Saturday, May 17, 2014


Satellites in a geostationary orbit appear to maintain a fixed position relative to a position on the surface of the Earth. To accomplish this, they need to rotate at the same angular speed that the Earth spins, which makes one full rotation every sidereal day. There are 23.93446122 hours (or 86,164.0604 minutes) in one sidereal day. A full revolution of 2π radians in 86,164.0604 seconds gives us \(\omega = 7.29212 \times 10^{-5} \ radians \cdot s^{-1}\). This is our target angular speed if we want to keep a satellite overhead the same spot.

Earth's standard gravitational parameter is its mass M x G (the gravitational constant), which is roughly μ = 398,600.4418. The standard gravitational parameters for planets are better known than either M or G individually (the best way we have at our disposal to weigh extremely massive objects is by observing their gravitational effect on other bodies like orbiting satellites). Acceleration due to gravity is \(\mu \over r^2\). The equatorial radius of Earth is 6,378.14 km. If we plug in that figure, we'd see acceleration on the surface is the familiar 0.009798285 km/s. 422 km above the surface (in the orbital sphere of the ISS), it's just 0.008619904 km/s (87.97%). The further out we go, the lower the acceleration and the longer the orbital period.

To find out how far away we have to place a geostationary satellite, consider that it will need to be in a circular orbit with an orbital period of one sidereal day. In one second, it will move \(7.29212 \times 10^{-5} radians\); therefore \(r \times (1 - cos(7.29212 \times 10^{-5}))\) will be the distance that it falls towards the Earth in that time. We know from the SUVAT equation \(s = ut + {1 \over 2}at^2\) that in a second, with no initial velocity, that the distance travelled is half the acceleration. We now have an identity \(r (1 - \cos(7.29212 \times 10^{-5})) = {\mu \over r^2}\). Rearrange it and solve: \[r = \sqrt[3]{\mu \over {2 - 2 cos(7.29212 \times 10^{-5})}}\] It turns out that the altitude of 42164.15974 km above the center of the Earth (35786.02274 km above the equatorial surface) is where you'll find geostationary satellites - and they can only exist in that one orbital plane.

Saturday, May 10, 2014

Gravity / ISS

Let's say we're interested in finding how fast the International Space Station has to move in order not to fall back to earth (i.e. to stay in orbit). The earth has an equatorial radius of about 6384km and the satellite is about 422km above the equator when it's overhead on its inclined orbital path. For the sake of simplicity we will ignore the oblate spheroid shape of the earth, and the replace the elliptical orbit with a circular one, 6806km from the center of the earth.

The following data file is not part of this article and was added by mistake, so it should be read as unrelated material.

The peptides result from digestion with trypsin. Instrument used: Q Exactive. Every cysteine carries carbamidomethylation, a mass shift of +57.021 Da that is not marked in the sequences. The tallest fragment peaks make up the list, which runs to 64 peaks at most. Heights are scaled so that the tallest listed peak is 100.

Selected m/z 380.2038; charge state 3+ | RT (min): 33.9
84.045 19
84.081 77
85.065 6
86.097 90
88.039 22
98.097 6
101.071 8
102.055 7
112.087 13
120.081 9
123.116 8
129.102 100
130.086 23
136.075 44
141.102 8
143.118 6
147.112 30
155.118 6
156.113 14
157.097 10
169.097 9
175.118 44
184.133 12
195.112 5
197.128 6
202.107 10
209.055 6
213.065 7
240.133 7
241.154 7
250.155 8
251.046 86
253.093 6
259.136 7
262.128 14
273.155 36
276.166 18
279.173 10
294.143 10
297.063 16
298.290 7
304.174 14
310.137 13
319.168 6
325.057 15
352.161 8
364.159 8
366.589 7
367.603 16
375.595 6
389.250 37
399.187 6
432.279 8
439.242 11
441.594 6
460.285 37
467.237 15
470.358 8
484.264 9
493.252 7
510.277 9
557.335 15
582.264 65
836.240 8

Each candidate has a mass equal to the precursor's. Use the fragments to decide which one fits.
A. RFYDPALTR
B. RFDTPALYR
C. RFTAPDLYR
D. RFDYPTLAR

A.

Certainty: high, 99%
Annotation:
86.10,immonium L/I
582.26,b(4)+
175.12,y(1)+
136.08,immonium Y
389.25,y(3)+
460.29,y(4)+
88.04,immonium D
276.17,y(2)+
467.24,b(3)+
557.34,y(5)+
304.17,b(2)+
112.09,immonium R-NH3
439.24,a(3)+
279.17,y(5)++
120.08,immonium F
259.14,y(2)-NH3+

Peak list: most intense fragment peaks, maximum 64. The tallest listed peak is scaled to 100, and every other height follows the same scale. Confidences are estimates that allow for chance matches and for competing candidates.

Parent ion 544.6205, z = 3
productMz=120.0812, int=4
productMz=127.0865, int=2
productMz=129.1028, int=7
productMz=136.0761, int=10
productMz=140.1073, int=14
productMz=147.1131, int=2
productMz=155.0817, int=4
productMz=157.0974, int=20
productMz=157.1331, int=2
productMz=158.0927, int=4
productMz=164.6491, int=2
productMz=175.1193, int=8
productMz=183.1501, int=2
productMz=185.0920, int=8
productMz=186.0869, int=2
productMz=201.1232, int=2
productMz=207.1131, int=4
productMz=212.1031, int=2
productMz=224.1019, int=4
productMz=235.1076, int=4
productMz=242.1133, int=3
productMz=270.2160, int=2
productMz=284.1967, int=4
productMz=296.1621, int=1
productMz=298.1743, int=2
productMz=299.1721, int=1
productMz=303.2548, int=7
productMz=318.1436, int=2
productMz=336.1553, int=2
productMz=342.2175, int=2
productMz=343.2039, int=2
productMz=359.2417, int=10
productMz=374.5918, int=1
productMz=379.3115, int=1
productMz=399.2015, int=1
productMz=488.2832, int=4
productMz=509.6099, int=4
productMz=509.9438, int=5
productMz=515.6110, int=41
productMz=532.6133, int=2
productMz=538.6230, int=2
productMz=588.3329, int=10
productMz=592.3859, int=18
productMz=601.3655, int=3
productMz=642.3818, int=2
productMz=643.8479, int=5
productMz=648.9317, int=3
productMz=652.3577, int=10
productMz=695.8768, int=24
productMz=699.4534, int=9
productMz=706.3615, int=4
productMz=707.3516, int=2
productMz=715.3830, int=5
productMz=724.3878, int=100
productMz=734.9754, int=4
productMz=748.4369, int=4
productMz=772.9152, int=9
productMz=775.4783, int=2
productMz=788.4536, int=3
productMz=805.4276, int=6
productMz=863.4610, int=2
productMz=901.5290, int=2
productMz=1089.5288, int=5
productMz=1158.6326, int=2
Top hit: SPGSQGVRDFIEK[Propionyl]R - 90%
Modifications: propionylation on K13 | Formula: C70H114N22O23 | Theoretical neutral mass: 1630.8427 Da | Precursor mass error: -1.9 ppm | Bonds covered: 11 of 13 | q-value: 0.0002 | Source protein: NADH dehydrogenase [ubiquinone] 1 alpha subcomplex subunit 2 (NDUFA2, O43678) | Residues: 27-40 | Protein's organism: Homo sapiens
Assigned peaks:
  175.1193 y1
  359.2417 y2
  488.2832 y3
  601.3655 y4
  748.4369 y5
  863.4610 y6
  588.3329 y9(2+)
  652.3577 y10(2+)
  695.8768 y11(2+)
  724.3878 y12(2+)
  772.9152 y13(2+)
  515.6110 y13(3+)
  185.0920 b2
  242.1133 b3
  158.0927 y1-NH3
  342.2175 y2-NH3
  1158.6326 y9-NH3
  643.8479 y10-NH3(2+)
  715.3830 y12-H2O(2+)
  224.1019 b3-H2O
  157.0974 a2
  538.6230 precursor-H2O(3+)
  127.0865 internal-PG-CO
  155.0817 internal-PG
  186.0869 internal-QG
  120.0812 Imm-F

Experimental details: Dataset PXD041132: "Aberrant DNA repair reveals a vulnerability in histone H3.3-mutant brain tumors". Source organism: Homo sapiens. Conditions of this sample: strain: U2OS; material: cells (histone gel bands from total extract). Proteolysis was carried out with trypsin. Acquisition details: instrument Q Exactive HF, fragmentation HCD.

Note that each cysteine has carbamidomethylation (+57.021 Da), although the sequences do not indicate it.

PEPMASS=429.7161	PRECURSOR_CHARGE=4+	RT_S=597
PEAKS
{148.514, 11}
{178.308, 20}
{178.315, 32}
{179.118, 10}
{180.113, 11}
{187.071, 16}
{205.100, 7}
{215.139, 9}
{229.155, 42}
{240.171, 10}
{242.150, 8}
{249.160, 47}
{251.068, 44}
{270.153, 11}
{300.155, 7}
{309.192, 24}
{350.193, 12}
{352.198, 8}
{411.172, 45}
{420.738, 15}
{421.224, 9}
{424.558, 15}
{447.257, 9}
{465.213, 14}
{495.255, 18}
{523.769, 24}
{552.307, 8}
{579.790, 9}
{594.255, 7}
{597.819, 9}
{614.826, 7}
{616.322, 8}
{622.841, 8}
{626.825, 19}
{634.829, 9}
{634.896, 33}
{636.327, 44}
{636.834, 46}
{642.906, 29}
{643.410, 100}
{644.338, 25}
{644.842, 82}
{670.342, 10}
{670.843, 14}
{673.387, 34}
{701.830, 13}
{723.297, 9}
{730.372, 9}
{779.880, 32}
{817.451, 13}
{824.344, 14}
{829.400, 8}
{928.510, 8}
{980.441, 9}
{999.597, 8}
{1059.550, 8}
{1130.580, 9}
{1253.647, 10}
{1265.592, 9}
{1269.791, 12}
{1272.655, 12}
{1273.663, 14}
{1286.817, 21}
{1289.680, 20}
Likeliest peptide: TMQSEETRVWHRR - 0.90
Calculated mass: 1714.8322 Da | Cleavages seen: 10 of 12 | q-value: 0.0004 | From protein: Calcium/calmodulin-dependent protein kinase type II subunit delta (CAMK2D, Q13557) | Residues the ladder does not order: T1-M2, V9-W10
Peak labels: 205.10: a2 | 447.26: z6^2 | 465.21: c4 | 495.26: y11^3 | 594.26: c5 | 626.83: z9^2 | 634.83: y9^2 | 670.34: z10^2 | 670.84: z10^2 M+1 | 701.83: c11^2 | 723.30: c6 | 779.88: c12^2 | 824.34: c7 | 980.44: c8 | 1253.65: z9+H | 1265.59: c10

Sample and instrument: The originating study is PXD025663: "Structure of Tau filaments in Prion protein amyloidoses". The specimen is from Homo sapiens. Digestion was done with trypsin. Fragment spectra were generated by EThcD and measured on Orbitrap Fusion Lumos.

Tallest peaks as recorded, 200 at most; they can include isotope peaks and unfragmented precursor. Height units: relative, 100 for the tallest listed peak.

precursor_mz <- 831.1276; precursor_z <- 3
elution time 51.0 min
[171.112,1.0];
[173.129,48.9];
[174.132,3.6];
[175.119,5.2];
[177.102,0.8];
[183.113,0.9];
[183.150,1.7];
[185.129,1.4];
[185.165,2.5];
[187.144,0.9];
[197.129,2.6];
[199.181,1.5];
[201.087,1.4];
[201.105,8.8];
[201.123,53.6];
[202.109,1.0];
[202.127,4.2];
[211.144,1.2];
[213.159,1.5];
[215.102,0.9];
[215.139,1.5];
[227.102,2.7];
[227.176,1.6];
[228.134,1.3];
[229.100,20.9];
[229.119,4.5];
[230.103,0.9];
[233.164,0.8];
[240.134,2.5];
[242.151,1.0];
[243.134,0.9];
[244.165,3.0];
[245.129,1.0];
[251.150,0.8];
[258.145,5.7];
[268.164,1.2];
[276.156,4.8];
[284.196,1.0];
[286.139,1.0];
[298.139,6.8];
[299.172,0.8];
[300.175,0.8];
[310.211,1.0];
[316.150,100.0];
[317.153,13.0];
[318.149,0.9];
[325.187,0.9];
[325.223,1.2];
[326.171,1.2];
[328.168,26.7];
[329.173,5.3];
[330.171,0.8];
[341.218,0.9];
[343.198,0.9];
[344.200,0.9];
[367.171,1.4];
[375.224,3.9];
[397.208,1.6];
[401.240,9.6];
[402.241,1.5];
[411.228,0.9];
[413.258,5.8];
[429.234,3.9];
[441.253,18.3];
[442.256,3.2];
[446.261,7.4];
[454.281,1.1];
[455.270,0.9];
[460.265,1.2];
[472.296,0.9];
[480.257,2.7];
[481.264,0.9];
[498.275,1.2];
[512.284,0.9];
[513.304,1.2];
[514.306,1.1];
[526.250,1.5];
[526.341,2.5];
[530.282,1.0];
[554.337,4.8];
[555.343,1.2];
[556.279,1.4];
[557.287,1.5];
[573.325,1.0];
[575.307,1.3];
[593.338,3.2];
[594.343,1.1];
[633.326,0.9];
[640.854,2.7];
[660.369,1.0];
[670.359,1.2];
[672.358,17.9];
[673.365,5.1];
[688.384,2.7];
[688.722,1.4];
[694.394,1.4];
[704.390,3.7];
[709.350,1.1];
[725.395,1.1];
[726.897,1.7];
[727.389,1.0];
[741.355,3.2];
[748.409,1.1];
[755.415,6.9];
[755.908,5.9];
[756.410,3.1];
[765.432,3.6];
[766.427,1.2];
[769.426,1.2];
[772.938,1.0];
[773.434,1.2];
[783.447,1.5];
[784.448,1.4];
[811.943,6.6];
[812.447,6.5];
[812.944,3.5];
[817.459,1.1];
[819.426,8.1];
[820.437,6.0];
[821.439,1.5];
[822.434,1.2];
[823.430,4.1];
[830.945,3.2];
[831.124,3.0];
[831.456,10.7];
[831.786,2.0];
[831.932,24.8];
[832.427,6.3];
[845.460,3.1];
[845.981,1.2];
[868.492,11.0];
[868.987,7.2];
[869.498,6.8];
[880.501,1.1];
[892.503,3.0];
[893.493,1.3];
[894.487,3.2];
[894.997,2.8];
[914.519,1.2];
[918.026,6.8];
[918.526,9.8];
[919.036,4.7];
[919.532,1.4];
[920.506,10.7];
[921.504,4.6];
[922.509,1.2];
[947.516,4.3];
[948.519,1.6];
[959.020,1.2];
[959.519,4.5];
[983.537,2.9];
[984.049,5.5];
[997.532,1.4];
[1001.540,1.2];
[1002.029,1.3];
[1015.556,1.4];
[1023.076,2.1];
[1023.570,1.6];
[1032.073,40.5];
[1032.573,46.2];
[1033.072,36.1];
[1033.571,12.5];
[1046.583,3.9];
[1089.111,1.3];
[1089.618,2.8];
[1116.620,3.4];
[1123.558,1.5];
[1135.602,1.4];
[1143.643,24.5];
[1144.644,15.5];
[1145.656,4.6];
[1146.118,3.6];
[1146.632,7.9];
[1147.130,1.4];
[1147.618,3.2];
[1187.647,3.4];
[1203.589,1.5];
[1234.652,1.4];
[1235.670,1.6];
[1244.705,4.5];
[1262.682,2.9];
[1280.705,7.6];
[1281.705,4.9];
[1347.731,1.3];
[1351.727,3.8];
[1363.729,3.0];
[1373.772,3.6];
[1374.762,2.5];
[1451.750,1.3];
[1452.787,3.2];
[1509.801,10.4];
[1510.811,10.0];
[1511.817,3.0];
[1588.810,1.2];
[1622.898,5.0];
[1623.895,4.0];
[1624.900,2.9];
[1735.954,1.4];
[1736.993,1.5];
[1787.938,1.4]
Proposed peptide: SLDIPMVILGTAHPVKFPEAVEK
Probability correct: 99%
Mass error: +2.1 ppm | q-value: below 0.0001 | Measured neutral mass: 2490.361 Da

On Earth's surface the acceleration due to gravity is \(9.8 m \cdot s^{-2}\). The further you go away, the lower the force of gravity. 422km above the surface we're told that the acceleration is 89% of surface gravity - it's \(8.722 m \cdot s^{-2}\).

Using the SUVAT equation \(s = ut + {1 \over 2}at^2\) we can see that an object dropped from 422km (i.e. \(g = 8.772 m \cdot s^{-2}\)) would fall 4.361m in the first second.

In the same second, we know that the ISS traces out the circular orbit (i.e. it doesn't crash into the Earth). The angular distance it travels (we could use the unit circle for visual confirmation) is \(\arccos({{r - s} \over r})\) or \(\arccos({{6806000 - 4.361} \over 6806000})\) or \(\arccos({6805995.639 \over 6806000})\) or simply 0.001132041 radians.

If it travels 0.001132041 radians in a second, it will take 5550.316851 seconds to perform a complete revolution of 2π. 5550 seconds is 92½ minutes, a figure that's very close to the published figure (on Wikipedia) and that's quite amazing given the rough estimates we've made to get this far. A circle of radius 6806km has a circumference of 13612km. Divide that circumference by the orbital period in seconds and you get \(7704 m \cdot s^{-1}\). You could also try \(r \sin(\theta)\) or \(6806000 \sin(0.001132041)\) which gives the same result. It's moving pretty quickly, but would have to be even quicker if the orbit was any closer to the surface!

Wednesday, April 16, 2014

Newtonian Reflector

Newtonian reflector telescopes use two mirrors – a figured primary mirror (the objective) which focuses incoming light, and a flat secondary mirror which redirects that light at an angle so that it can be viewed without getting your head stuck in the tube. The secondary mirror is only practically important – a CCD sensor could be placed directly into the path of the light focused by the objective mirror and it would capture the light without requiring an additional reflection. However, the subject of this post is the primary mirror, particularly: it’s shape.

A 2D parabola is defined by the quadratic equation \(y = ax^2 + bx + c\). If we make some simplifying assumptions (such as: its open side faces up; it “rests” on the x-axis; the focus is on the y-axis at height p) then our equation reduces to \(y = 4px^2\). The first order derivative (e.g. slope) of this equation is \({dy \over dx} = 2px\). That means, for a given focal length (and radius from the centre of the mirror), we can estimate the height of the reflective surface from the x-axis, as well as the slope at that point. These two computed values show where light is reflected when it encounters the surface of the objective mirror. Remember that incident light is reflected about the normal vector to the surface:
\(R = D – (2D \cdot N)N\)

To enable a 3D version (a paraboloid) we can take advantage of the knowledge that we only need rotate the parabola (i.e. the shape is rotationally symmetric about the vertical axis). In 3D, I chose to rotate around the z-axis.